Credit: Report of the International Congress of Women, 1919.


In virtually every arena Crystal Eastman entered, her presence was palpable and difficult to ignore.

The Harlem Renaissance novelist and poet Claude McKay called her “the most beautiful white woman I ever knew.” To him, she embodied a cherished promise, a fervent hope: “all that was fundamentally fine, noble and genuine in American democracy.” 1

The famed Nation Editor Freda Kirchwey remembered, “When she spoke – whether it was to a small committee or a swarming crowd – hearts beat faster and nerves tightened as she talked.” 2 And her letters and surviving phone book document the range of those she talked to – a list that includes many of the social justice giants and icons of her time:

National and international suffrage leaders including Anna Howard Shaw and Carrie Chapman Catt, Alice Paul, Lucy Burns, and Harriot Stanton Blatch, Britain’s Emmeline Pankhurst, Emmeline Pethick-Lawrence, and Lady Margaret Rhondda.

Progressive champions such as Lillian Wald, founder of the Henry Street Settlement and the Visiting Nurse Service; Florence Kelley, social worker, attorney, and General Secretary of the National Consumers League; and Jane Addams, the eminent public philosopher, pioneer in the American settlement house movement, and internationally-esteemed champion of women’s suffrage and world peace.

She worked closely with Charlotte Perkins Gilman – for many, the preeminent theorist of twentieth-century feminism; Inez Milholland, remembered as the symbol and ultimately the martyr of the battle for the vote; Paul Kellogg, the progressive journalist and urban reformer; John Reed, the revolutionary writer and activist; and Oswald Garrison Villard, grandson of the abolitionist William Lloyd Garrison, publisher of the New York Evening Post and later The Nation, the man who sketched the blueprint for the National Association for the Advancement of Colored People (NAACP) and then financed it.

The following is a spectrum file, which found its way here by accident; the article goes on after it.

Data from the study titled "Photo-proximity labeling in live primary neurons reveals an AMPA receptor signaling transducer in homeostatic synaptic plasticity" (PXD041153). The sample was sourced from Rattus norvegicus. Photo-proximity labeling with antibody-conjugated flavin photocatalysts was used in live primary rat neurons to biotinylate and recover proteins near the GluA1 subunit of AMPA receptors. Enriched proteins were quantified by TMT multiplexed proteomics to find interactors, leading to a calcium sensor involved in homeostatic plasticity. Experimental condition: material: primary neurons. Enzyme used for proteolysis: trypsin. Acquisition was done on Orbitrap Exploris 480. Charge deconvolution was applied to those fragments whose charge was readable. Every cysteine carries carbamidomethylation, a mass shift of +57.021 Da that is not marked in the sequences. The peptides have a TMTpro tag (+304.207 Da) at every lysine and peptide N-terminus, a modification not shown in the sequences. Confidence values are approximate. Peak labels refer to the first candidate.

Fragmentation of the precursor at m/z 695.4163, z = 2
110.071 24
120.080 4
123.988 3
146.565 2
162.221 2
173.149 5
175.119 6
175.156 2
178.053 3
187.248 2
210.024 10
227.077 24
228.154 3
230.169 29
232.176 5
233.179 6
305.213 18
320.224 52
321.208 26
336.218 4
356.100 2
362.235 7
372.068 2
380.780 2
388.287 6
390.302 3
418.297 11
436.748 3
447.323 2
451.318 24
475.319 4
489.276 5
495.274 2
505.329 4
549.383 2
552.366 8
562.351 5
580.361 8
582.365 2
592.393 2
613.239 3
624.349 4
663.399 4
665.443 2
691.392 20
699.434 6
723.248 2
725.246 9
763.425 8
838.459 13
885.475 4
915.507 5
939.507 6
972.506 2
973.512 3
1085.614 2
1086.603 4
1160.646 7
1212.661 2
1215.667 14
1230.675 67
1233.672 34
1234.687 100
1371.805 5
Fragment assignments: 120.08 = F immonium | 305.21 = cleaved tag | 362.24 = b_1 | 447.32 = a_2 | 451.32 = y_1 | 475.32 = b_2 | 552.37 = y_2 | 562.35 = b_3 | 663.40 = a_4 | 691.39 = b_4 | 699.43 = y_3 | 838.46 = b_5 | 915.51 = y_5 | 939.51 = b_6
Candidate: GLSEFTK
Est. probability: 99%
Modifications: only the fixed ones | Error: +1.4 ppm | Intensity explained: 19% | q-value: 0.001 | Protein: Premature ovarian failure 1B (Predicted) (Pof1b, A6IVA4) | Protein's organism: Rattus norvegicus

She also joined forces with prominent politicians including the progressive, anti-corporate Wisconsin governor and U.S. Senator Robert “Fighting Bob” LaFollette, his formidable wife Belle Case LaFollette, Victor Berger, the first Socialist elected to the U.S. House of Representatives, and Morris Hillquit, the five-time socialist candidate for Congress and the first socialist ever to run for Mayor of New York City. She worked with institution-builders such as Margaret Sanger, founder of Planned Parenthood; Stanford’s first president David Starr Jordan; and the Zionist leader and reform rabbi Stephen S. Wise.

She knew the muckrakers Lincoln Steffens, Jacob Riis, William Hard, and Ray Stannard Baker, and millionaire reformers such as Mrs. Malcolm J. Forbes and Henry Ford. And across her life and career, she traveled in the company of a transatlantic crew of boundary-breakers and innovators, including Charlie Chaplin, Helen Keller, Ida B. Wells-Barnett, Clarence Darrow, John Dewey, Frances Perkins, Louis Brandeis, Jeannette Rankin, F. Scott Fitzgerald, Rudolph Valentino, Rebecca West, H. G. Wells, Bertrand Russell, Sir Norman Angell, George Bernard Shaw, Leonard and Virginia Woolf.

“Outspoken (often tactless), determined…and courageous,” as her civil liberties colleague Roger Baldwin recalled, Eastman meant something to people. 3 She “sails into a room with her head high,” the sculptor Clare Sheridan commented in her diary, “and the face of a triumphant Victory.” 4 She stood for something. Her WILPF friend Jeannette Lowe marveled simply, “you wouldn’t believe how free she was.” 5


  1. McKay, A Long Way from Home, 83. Eastman helped McKay get to Russia, writing to every radical she knew who might be able to help him and booking him on a steamer to Liverpool the same night she was to set sail for London. He carried her bon voyage note with him as inspiration and memento, weeping as he read it for the last time when he learned she had passed away. See A Long Way from Home, 122.
  2. Freda Kirchwey “Crystal Eastman,” The Nation, August 8, 1928, 124.
  3. Roger Baldwin, “Recollections of a Life in Civil Liberties,” Part I, Civil Liberties Review 2:2 (1975): 54.
  4. Clare Sheridan, Mayfair to Moscow: Clare Sheridan’s Diary (New York: Boni and Liveright, 1921), 71.
  5. Blanche Wiesen Cook, “Female Support Networks and Political Activism: Lillian Wald, Crystal Eastman, Emma Goldman,” Chrysalis 3 (Autumn 1977), 47. See also, Cook in Peace and Freedom, Women’s International League for Peace and Freedom, U.S. Section, Vol. 35, 1975, 14.
Crystal Eastman by Amy Aronson

The social justice issues to which Eastman dedicated her life – gender equality and human rights, nationalism and globalization, political censorship and media control, worker benefits and family balance, and the monumental questions of war, sovereignty, force, and freedom – remain some of the most consequential questions of our own time. Available from Oxford University Press.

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